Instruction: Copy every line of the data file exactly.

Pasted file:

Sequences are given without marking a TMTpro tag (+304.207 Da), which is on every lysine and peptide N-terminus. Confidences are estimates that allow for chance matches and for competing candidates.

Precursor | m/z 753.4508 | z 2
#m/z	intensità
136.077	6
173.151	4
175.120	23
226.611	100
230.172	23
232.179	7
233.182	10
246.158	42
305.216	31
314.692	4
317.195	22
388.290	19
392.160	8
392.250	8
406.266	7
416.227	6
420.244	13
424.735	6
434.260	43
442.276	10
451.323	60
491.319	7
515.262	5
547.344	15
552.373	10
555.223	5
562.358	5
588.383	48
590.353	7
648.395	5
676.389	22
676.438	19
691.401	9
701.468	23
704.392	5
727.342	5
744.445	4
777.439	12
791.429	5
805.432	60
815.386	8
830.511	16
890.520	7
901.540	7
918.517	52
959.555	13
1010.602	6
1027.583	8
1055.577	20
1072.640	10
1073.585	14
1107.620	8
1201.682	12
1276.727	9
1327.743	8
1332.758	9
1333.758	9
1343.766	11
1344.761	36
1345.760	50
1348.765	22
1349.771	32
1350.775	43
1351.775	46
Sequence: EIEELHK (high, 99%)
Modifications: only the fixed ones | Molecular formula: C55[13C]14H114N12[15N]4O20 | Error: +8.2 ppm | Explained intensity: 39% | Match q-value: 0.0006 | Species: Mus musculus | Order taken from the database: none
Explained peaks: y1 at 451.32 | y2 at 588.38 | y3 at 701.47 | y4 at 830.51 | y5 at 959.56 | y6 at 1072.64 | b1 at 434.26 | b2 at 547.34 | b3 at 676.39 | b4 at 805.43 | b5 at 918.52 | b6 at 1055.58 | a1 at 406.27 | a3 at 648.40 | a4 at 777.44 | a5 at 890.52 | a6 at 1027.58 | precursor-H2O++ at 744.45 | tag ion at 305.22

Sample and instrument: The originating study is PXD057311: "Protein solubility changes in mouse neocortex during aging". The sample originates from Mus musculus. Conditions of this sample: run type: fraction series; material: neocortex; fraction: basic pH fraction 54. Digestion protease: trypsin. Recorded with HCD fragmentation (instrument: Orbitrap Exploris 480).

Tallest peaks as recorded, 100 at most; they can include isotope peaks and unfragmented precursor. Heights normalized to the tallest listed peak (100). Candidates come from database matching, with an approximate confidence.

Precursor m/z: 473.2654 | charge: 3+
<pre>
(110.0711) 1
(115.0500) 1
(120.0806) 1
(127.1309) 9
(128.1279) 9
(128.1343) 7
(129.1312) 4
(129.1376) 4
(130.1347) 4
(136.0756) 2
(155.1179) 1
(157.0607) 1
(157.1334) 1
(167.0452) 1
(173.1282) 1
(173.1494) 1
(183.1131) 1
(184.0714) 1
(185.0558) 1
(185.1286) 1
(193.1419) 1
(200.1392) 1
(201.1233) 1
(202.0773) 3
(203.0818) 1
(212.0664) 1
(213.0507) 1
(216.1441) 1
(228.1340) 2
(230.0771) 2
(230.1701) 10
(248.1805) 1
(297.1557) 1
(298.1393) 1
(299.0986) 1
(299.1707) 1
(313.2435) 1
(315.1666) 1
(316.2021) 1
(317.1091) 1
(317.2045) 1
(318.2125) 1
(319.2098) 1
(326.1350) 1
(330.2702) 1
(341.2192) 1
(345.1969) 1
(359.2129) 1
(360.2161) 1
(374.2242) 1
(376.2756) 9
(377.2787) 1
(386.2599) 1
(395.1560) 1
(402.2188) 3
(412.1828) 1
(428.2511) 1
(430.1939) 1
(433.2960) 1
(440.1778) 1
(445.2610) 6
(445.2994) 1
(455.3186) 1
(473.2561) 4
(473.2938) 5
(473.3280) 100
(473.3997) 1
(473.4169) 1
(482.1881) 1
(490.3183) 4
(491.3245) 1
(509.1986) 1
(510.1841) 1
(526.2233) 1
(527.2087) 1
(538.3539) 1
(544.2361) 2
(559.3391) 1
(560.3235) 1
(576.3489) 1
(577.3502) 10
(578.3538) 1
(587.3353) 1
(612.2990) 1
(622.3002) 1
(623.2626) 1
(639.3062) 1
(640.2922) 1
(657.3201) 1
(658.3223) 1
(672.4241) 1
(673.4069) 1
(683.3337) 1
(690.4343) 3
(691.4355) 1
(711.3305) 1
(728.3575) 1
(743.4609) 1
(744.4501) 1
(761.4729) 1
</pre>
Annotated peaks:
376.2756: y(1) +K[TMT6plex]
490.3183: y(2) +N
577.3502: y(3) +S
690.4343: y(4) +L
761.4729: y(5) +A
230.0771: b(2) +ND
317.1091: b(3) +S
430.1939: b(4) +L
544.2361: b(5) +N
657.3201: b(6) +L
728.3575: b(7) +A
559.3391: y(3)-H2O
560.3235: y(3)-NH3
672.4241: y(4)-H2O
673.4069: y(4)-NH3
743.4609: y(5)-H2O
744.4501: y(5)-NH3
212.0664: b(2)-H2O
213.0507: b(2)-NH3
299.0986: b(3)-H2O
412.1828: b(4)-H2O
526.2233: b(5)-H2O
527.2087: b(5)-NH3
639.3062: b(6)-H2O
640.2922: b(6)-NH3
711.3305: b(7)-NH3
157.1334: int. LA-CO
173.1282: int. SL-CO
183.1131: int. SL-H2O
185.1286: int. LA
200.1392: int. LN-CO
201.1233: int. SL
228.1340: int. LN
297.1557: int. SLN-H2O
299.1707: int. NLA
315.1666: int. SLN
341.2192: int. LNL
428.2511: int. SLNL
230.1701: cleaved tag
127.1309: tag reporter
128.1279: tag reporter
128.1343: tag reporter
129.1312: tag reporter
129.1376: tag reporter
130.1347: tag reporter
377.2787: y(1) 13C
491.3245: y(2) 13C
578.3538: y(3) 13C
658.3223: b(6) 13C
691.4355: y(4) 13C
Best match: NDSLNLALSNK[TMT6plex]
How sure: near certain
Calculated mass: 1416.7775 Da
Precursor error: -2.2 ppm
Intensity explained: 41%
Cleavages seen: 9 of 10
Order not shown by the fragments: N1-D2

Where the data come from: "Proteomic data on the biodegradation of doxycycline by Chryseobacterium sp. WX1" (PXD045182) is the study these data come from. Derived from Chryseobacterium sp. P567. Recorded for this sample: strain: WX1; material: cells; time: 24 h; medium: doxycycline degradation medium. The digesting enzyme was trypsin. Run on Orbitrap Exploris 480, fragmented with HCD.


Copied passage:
Sequences are given without marking a TMTpro tag (+304.207 Da), which is on every lysine and peptide N-terminus. Confidences are estimates that allow for chance matches and for competing candidates.

Precursor | m/z 753.4508 | z 2
#m/z	intensità
136.077	6
173.151	4
175.120	23
226.611	100
230.172	23
232.179	7
233.182	10
246.158	42
305.216	31
314.692	4
317.195	22
388.290	19
392.160	8
392.250	8
406.266	7
416.227	6
420.244	13
424.735	6
434.260	43
442.276	10
451.323	60
491.319	7
515.262	5
547.344	15
552.373	10
555.223	5
562.358	5
588.383	48
590.353	7
648.395	5
676.389	22
676.438	19
691.401	9
701.468	23
704.392	5
727.342	5
744.445	4
777.439	12
791.429	5
805.432	60
815.386	8
830.511	16
890.520	7
901.540	7
918.517	52
959.555	13
1010.602	6
1027.583	8
1055.577	20
1072.640	10
1073.585	14
1107.620	8
1201.682	12
1276.727	9
1327.743	8
1332.758	9
1333.758	9
1343.766	11
1344.761	36
1345.760	50
1348.765	22
1349.771	32
1350.775	43
1351.775	46
Sequence: EIEELHK (high, 99%)
Modifications: only the fixed ones | Molecular formula: C55[13C]14H114N12[15N]4O20 | Error: +8.2 ppm | Explained intensity: 39% | Match q-value: 0.0006 | Species: Mus musculus | Order taken from the database: none
Explained peaks: y1 at 451.32 | y2 at 588.38 | y3 at 701.47 | y4 at 830.51 | y5 at 959.56 | y6 at 1072.64 | b1 at 434.26 | b2 at 547.34 | b3 at 676.39 | b4 at 805.43 | b5 at 918.52 | b6 at 1055.58 | a1 at 406.27 | a3 at 648.40 | a4 at 777.44 | a5 at 890.52 | a6 at 1027.58 | precursor-H2O++ at 744.45 | tag ion at 305.22

Sample and instrument: The originating study is PXD057311: "Protein solubility changes in mouse neocortex during aging". The sample originates from Mus musculus. Conditions of this sample: run type: fraction series; material: neocortex; fraction: basic pH fraction 54. Digestion protease: trypsin. Recorded with HCD fragmentation (instrument: Orbitrap Exploris 480).

Tallest peaks as recorded, 100 at most; they can include isotope peaks and unfragmented precursor. Heights normalized to the tallest listed peak (100). Candidates come from database matching, with an approximate confidence.

Precursor m/z: 473.2654 | charge: 3+
<pre>
(110.0711) 1
(115.0500) 1
(120.0806) 1
(127.1309) 9
(128.1279) 9
(128.1343) 7
(129.1312) 4
(129.1376) 4
(130.1347) 4
(136.0756) 2
(155.1179) 1
(157.0607) 1
(157.1334) 1
(167.0452) 1
(173.1282) 1
(173.1494) 1
(183.1131) 1
(184.0714) 1
(185.0558) 1
(185.1286) 1
(193.1419) 1
(200.1392) 1
(201.1233) 1
(202.0773) 3
(203.0818) 1
(212.0664) 1
(213.0507) 1
(216.1441) 1
(228.1340) 2
(230.0771) 2
(230.1701) 10
(248.1805) 1
(297.1557) 1
(298.1393) 1
(299.0986) 1
(299.1707) 1
(313.2435) 1
(315.1666) 1
(316.2021) 1
(317.1091) 1
(317.2045) 1
(318.2125) 1
(319.2098) 1
(326.1350) 1
(330.2702) 1
(341.2192) 1
(345.1969) 1
(359.2129) 1
(360.2161) 1
(374.2242) 1
(376.2756) 9
(377.2787) 1
(386.2599) 1
(395.1560) 1
(402.2188) 3
(412.1828) 1
(428.2511) 1
(430.1939) 1
(433.2960) 1
(440.1778) 1
(445.2610) 6
(445.2994) 1
(455.3186) 1
(473.2561) 4
(473.2938) 5
(473.3280) 100
(473.3997) 1
(473.4169) 1
(482.1881) 1
(490.3183) 4
(491.3245) 1
(509.1986) 1
(510.1841) 1
(526.2233) 1
(527.2087) 1
(538.3539) 1
(544.2361) 2
(559.3391) 1
(560.3235) 1
(576.3489) 1
(577.3502) 10
(578.3538) 1
(587.3353) 1
(612.2990) 1
(622.3002) 1
(623.2626) 1
(639.3062) 1
(640.2922) 1
(657.3201) 1
(658.3223) 1
(672.4241) 1
(673.4069) 1
(683.3337) 1
(690.4343) 3
(691.4355) 1
(711.3305) 1
(728.3575) 1
(743.4609) 1
(744.4501) 1
(761.4729) 1
</pre>
Annotated peaks:
376.2756: y(1) +K[TMT6plex]
490.3183: y(2) +N
577.3502: y(3) +S
690.4343: y(4) +L
761.4729: y(5) +A
230.0771: b(2) +ND
317.1091: b(3) +S
430.1939: b(4) +L
544.2361: b(5) +N
657.3201: b(6) +L
728.3575: b(7) +A
559.3391: y(3)-H2O
560.3235: y(3)-NH3
672.4241: y(4)-H2O
673.4069: y(4)-NH3
743.4609: y(5)-H2O
744.4501: y(5)-NH3
212.0664: b(2)-H2O
213.0507: b(2)-NH3
299.0986: b(3)-H2O
412.1828: b(4)-H2O
526.2233: b(5)-H2O
527.2087: b(5)-NH3
639.3062: b(6)-H2O
640.2922: b(6)-NH3
711.3305: b(7)-NH3
157.1334: int. LA-CO
173.1282: int. SL-CO
183.1131: int. SL-H2O
185.1286: int. LA
200.1392: int. LN-CO
201.1233: int. SL
228.1340: int. LN
297.1557: int. SLN-H2O
299.1707: int. NLA
315.1666: int. SLN
341.2192: int. LNL
428.2511: int. SLNL
230.1701: cleaved tag
127.1309: tag reporter
128.1279: tag reporter
128.1343: tag reporter
129.1312: tag reporter
129.1376: tag reporter
130.1347: tag reporter
377.2787: y(1) 13C
491.3245: y(2) 13C
578.3538: y(3) 13C
658.3223: b(6) 13C
691.4355: y(4) 13C
Best match: NDSLNLALSNK[TMT6plex]
How sure: near certain
Calculated mass: 1416.7775 Da
Precursor error: -2.2 ppm
Intensity explained: 41%
Cleavages seen: 9 of 10
Order not shown by the fragments: N1-D2

Where the data come from: "Proteomic data on the biodegradation of doxycycline by Chryseobacterium sp. WX1" (PXD045182) is the study these data come from. Derived from Chryseobacterium sp. P567. Recorded for this sample: strain: WX1; material: cells; time: 24 h; medium: doxycycline degradation medium. The digesting enzyme was trypsin. Run on Orbitrap Exploris 480, fragmented with HCD.